McCollum’s next success would come at Johns Hopkins University’s newly established Department of Chemical Hygiene, later renamed the Bloomberg School of Public Health. McCollum and colleagues used diet to induce Rickets in rats. Rickets, a disease that causes crippling bone deformities, was common among the children of tenement-dwellers in urban centers. Believed to be caused by diet and environment, McCollum prescribed over 300 diets to his Rickets rats and found that those supplemented with cod-liver oil improved. He also found that rats that had daily sun exposure fared better than those left in the dark. McCollum named this new discovery Vitamin D.
Advents in technology revealed increasingly subtle yet deeply profound insights into human physiology. DNA sequencing and genetic engineering allow scientists to simulate human diseases in rats, including cancer, Alzheimer’s Disease, cardiovascular disease, and diabetes. Modern medicine owes much of what it knows about the etiology and treatment of these diseases to laboratory rats. One reason for rats’ success as research subjects in human disease is the genetic and physiological similarities we share, so similar in fact that it is not surprising to learn that all mammalian life plausibly shares a single, rat-like ancestor .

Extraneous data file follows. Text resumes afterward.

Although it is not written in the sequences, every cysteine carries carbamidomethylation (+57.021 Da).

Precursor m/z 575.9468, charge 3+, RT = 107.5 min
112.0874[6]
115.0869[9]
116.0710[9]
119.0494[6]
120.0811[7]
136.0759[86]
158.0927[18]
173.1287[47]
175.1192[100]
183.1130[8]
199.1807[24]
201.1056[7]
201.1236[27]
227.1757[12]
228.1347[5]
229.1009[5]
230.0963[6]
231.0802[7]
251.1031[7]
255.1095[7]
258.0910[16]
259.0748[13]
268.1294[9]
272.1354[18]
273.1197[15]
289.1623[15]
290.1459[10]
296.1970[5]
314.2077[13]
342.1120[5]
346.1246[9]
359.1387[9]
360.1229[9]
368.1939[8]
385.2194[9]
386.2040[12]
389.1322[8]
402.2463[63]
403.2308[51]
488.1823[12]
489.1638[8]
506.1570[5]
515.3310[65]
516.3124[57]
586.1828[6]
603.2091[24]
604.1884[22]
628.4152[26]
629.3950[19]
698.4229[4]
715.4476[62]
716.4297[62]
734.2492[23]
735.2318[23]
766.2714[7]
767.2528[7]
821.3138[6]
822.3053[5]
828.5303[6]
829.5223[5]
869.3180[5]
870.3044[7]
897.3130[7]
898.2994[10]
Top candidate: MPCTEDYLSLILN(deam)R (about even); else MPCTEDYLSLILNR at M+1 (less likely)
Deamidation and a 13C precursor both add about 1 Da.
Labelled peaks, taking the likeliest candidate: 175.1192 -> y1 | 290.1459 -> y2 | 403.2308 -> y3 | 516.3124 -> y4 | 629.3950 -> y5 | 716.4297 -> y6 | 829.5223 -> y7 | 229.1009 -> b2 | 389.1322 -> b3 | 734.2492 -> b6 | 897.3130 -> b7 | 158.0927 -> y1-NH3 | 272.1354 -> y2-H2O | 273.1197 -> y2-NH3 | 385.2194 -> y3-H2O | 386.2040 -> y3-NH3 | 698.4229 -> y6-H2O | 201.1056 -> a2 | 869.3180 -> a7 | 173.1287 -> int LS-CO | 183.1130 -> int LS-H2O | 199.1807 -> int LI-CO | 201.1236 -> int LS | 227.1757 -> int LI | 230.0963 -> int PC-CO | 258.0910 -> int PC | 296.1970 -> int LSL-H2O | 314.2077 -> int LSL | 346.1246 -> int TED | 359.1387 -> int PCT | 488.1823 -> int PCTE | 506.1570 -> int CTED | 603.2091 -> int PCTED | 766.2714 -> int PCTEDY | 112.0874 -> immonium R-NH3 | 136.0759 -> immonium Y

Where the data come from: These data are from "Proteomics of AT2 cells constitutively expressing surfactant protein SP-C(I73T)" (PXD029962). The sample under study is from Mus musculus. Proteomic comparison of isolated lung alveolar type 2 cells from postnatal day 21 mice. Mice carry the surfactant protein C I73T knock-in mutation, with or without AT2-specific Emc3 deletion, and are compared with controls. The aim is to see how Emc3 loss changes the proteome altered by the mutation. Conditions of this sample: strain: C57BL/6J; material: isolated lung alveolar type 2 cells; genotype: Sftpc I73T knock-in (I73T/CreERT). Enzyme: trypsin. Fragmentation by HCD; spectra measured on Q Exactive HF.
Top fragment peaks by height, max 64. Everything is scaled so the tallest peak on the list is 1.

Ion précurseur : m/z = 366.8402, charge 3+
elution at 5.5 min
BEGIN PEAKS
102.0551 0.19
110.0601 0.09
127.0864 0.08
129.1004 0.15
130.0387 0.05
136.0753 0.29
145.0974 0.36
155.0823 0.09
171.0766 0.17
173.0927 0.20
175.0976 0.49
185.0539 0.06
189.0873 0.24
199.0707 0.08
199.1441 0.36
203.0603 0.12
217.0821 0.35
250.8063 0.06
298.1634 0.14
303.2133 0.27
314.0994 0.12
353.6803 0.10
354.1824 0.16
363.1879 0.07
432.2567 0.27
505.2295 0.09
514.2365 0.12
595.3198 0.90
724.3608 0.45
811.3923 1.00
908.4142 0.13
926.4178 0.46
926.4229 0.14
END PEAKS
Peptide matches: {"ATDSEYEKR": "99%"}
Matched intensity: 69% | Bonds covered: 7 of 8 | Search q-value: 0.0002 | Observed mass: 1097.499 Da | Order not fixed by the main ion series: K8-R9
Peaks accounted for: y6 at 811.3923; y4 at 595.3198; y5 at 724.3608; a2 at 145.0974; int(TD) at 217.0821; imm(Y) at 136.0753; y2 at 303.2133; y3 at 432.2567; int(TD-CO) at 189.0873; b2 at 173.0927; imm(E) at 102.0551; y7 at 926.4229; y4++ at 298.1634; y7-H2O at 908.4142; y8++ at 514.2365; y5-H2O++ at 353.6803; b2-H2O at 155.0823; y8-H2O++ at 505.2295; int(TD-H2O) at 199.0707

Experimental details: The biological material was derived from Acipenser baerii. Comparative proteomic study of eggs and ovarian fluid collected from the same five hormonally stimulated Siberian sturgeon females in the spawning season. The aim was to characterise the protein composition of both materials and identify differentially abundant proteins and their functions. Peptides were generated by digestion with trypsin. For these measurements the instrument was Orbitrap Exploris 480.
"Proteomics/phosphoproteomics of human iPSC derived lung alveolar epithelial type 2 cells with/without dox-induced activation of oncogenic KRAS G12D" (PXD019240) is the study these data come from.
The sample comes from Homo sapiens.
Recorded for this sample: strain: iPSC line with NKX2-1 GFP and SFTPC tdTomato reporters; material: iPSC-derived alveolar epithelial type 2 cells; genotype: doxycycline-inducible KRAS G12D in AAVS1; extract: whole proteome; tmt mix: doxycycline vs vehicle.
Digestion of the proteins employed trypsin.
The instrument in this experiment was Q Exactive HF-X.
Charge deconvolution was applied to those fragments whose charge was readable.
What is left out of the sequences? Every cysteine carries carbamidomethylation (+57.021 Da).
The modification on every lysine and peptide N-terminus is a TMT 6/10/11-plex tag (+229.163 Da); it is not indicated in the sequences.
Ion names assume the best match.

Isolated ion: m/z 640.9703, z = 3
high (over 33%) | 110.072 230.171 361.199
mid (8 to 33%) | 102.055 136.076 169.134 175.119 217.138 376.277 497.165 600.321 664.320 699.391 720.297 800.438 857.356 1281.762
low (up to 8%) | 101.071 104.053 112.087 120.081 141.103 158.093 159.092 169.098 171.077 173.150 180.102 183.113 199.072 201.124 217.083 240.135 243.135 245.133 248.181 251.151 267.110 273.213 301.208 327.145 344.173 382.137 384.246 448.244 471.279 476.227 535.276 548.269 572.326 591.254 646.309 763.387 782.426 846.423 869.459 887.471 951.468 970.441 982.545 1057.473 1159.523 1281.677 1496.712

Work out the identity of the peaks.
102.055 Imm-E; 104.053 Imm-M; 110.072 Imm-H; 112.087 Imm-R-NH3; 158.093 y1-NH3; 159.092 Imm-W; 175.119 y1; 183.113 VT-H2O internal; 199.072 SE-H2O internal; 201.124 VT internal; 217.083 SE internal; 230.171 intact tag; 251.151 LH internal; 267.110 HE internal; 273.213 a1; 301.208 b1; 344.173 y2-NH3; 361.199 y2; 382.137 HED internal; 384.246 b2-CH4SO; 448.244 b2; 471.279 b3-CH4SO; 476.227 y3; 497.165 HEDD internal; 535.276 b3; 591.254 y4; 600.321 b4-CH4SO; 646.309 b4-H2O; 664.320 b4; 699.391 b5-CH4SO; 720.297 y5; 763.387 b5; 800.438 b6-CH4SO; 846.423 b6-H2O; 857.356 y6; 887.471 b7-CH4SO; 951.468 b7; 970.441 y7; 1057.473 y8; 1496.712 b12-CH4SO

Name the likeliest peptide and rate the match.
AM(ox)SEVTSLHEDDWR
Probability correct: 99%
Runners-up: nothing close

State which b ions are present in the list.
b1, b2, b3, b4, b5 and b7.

Recent studies venture past the scientific and into the silly. Rats exposed to the psychoactive ingredient of marijuana are less likely to perform a complex task in favor of a simple task with a smaller reward. The rat’s ability to complete the harder task is not affected, just his willingness to exert cognitive effort. Sound familiar?
Ever wonder if rats laugh when tickled? Dr. Jaak Panksepp thinks they do and has video to prove it! Panksepp, a neuroscientist at Bowling Green State University, finds that young rats laugh when tickled and will seek out a tickling hand over a still one. He also learned that rats read environmental cues when it comes to laughter. Just as you or I wouldn’t laugh at a funeral, a young rat won’t laugh under a bright light or with the odor of cat urine in the air.
Science might ultimately prove that rats are better people than us. Scientists wanted to know if rats would help another rat in distress, thus displaying empathy and altruism. One experiment trapped one rat in a clear tube to determine if the other rat would free it by opening a door with its nose. In a riskier experiment, rats on a dry platform were tasked with opening a door for a rat frantically treading water on the other side. Even when enticed by treats, rats overwhelmingly chose to help friends and strangers alike.
When it comes to rats, there is much more than meets the eye. Are they simply a tool to be confined to the laboratory, or might we find them suited to a diverse range of tasks, such as with APOPO? If science has shown that rats laugh, are good Samaritans, and exhibit free will, might we need to reexamine our relationship inside and outside the lab?
Watch this Ted Talk by APOPO founder, Bart Weetjens: How I Taught Rats to Sniff Out Landmines.
From American Cheese to Vitamin A, check out 100 Objects That Shaped Public Health (and yes, rats made the list!)
2 thoughts on “Lab rat, HeroRAT”
Why aren’t we using these rats in our wars in the middle east – thousands of deaths/devastation to civilians and our troops over land mines.